The Easiest Way To Make $50 Million

Alexander C. Hart


It’s always an exciting opportunity when the federal government can raise revenue and protect the environment while simultaneously increasing profits at private businesses. That’s why a recent Government Accountability Office (GAO) report on waste from the energy production processes is encouraging, even if it’s irritating.

When energy companies like Shell, BP and the hordes of other, smaller firms drill for oil and natural gas, some gas inevitably bubbles to the surface or seeps out through leaky pipes and ineffective storage systems. The companies burn off some of the bubbles. That’s called “flaring.” The rest escapes into the air. That’s called “venting.”

The companies are required to report how much gas they flare and vent. But, according to the GAO, companies wildly underreport the amounts. From 2006 to 2008, for example, companies reported venting or flaring about 0.13 percent of natural gas produced. But the real amount, according to EPA estimates, was actually 30 times higher—approximately 4.2 percent of production or around 126 billion cubic feet of gas.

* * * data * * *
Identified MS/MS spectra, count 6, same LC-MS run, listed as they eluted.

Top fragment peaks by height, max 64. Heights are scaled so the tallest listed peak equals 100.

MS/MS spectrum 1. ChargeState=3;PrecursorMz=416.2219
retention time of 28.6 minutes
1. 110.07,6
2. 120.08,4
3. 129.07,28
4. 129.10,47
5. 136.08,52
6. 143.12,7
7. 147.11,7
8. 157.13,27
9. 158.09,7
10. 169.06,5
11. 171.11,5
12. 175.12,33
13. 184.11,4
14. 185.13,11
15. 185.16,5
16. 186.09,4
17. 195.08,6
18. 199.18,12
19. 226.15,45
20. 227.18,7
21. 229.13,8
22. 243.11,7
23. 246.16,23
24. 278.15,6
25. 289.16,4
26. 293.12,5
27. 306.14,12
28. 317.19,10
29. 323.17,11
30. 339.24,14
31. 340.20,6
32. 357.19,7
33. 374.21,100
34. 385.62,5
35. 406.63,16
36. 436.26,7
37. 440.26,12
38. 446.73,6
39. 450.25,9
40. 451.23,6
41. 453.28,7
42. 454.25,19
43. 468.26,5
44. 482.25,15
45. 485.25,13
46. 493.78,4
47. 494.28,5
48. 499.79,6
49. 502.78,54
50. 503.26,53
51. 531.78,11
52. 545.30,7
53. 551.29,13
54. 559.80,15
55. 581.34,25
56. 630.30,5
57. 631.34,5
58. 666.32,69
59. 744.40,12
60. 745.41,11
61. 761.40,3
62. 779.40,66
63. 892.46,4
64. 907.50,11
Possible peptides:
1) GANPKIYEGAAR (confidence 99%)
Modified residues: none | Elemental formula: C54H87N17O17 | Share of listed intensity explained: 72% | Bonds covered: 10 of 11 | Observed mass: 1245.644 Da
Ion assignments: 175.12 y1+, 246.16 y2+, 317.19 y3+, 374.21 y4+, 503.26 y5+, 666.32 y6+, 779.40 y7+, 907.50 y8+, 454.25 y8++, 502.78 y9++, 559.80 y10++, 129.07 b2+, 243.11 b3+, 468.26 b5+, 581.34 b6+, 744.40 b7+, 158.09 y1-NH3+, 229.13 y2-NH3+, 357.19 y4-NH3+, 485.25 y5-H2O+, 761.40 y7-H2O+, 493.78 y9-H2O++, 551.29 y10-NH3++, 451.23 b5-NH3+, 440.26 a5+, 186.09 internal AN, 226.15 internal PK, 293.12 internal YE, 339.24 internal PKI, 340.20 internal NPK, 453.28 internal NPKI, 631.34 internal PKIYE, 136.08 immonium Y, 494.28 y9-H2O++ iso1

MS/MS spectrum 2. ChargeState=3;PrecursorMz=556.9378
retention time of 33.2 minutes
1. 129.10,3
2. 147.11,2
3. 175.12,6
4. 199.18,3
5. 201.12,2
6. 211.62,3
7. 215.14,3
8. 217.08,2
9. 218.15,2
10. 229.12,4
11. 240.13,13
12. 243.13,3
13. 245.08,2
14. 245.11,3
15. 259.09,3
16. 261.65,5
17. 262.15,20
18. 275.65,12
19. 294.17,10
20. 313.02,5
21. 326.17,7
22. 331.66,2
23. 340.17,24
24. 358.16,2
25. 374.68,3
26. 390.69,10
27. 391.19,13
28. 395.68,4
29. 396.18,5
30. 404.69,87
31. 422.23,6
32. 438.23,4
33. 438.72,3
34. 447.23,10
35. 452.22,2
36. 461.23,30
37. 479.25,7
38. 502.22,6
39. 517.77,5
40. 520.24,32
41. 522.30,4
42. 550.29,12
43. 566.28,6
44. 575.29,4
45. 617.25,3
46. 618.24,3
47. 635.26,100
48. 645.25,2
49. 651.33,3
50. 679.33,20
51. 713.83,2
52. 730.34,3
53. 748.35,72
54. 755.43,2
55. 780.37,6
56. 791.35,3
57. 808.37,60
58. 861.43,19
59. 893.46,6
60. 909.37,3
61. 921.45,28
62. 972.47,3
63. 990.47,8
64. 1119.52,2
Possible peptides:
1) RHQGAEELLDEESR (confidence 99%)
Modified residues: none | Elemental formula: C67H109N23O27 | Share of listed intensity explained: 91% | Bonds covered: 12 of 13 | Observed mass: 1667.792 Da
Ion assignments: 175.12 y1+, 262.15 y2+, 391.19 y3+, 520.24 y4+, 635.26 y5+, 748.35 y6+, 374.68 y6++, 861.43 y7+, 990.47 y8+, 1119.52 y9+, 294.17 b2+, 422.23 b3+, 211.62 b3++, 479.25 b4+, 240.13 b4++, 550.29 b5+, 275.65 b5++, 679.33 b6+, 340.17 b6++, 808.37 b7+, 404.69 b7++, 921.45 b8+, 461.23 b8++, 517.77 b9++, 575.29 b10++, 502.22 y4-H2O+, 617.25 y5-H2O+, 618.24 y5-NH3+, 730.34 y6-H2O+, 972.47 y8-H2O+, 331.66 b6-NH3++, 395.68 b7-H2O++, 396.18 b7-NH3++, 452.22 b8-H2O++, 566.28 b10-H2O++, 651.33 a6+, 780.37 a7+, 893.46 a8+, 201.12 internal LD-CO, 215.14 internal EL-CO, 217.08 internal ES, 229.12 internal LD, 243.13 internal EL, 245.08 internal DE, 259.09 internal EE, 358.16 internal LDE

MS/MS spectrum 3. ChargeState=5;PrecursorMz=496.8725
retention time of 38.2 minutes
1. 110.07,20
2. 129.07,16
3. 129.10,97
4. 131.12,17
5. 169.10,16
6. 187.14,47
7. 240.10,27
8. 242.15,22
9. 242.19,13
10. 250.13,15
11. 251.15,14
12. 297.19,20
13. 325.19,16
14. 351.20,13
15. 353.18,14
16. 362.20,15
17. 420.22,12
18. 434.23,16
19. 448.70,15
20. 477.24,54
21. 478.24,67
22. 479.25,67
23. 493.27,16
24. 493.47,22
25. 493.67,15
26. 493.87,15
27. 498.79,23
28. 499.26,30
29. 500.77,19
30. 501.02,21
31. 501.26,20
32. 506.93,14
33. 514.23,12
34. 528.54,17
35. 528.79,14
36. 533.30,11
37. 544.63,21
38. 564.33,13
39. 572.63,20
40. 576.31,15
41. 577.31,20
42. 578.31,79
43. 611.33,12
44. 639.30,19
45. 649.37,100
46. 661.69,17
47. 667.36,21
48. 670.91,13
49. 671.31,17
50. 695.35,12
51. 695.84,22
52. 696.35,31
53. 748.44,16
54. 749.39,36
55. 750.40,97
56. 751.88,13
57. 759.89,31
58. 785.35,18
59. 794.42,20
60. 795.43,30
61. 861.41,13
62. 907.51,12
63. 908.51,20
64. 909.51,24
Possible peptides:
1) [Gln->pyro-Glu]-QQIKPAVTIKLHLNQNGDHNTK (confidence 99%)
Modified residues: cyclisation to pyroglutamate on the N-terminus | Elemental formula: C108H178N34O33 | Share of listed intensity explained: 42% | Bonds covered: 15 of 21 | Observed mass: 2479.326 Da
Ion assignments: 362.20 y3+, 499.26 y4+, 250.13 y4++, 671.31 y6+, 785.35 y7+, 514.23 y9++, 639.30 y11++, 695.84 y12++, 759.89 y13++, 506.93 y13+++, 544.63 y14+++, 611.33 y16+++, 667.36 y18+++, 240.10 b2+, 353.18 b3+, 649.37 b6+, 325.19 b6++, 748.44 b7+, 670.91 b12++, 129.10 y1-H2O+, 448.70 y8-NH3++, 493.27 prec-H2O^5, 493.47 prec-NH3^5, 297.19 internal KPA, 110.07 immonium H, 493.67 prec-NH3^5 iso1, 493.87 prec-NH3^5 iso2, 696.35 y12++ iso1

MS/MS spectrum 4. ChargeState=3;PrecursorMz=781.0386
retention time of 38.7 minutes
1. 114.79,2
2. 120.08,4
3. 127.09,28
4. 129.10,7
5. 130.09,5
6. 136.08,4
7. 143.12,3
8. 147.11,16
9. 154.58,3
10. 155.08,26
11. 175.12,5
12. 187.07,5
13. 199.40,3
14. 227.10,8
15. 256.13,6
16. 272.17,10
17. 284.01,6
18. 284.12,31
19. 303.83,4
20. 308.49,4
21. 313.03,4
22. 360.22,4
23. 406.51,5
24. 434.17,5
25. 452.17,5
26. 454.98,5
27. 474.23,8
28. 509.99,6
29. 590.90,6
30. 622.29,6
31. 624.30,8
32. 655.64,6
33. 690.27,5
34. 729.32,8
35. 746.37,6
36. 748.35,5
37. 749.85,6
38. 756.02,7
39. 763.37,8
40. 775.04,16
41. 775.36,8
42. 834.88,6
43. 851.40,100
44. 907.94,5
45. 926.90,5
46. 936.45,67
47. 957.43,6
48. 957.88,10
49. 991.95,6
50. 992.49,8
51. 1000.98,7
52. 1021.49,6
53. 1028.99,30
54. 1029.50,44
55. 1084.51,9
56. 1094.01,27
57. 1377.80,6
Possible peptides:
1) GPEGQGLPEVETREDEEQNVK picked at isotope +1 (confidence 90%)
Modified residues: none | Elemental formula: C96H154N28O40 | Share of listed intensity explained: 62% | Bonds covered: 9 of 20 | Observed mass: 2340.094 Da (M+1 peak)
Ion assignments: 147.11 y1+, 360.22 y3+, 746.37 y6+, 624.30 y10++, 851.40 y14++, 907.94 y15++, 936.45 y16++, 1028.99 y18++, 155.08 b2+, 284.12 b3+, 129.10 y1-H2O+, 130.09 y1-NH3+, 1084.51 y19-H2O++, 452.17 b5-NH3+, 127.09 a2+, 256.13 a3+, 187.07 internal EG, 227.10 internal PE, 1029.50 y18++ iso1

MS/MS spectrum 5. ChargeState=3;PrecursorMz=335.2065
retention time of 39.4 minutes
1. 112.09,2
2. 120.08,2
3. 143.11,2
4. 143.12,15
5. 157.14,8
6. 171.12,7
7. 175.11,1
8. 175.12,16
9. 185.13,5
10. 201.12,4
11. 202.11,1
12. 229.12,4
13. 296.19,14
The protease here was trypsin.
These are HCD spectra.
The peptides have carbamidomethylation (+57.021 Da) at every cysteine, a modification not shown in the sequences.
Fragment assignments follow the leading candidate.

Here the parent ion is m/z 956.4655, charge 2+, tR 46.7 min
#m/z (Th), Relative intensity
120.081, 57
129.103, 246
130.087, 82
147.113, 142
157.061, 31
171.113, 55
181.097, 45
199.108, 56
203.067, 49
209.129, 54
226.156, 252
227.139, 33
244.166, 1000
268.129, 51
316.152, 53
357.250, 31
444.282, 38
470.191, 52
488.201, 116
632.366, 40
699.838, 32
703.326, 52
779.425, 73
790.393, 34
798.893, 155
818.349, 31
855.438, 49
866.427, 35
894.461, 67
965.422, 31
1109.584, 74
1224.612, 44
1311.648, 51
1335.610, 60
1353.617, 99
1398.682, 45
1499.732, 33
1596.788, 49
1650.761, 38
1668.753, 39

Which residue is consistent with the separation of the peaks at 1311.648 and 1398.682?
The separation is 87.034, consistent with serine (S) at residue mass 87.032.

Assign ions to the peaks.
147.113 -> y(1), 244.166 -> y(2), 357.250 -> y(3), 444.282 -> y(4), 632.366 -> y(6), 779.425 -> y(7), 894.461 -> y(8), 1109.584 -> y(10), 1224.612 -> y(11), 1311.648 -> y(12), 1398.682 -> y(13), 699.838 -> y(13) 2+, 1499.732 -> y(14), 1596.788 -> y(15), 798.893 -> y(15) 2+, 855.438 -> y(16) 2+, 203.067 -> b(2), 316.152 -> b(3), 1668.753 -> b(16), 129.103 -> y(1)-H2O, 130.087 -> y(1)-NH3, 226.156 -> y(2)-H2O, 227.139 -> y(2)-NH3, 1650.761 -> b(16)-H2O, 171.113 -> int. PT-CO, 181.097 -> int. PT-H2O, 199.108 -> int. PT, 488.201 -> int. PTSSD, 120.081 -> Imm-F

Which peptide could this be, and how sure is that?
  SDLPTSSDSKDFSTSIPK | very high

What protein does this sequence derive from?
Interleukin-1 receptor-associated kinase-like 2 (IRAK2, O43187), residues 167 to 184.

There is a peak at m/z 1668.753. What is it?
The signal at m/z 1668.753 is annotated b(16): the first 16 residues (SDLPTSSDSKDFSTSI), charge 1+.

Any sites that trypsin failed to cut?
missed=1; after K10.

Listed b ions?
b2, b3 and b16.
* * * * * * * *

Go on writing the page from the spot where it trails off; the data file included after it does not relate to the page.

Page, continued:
That’s enough gas to heat 1.7 million homes for an entire year.

Wait a minute—natural gas is really valuable. Venting and flaring it lowers local air quality and contributes to climate change. So why are energy companies releasing so much of it?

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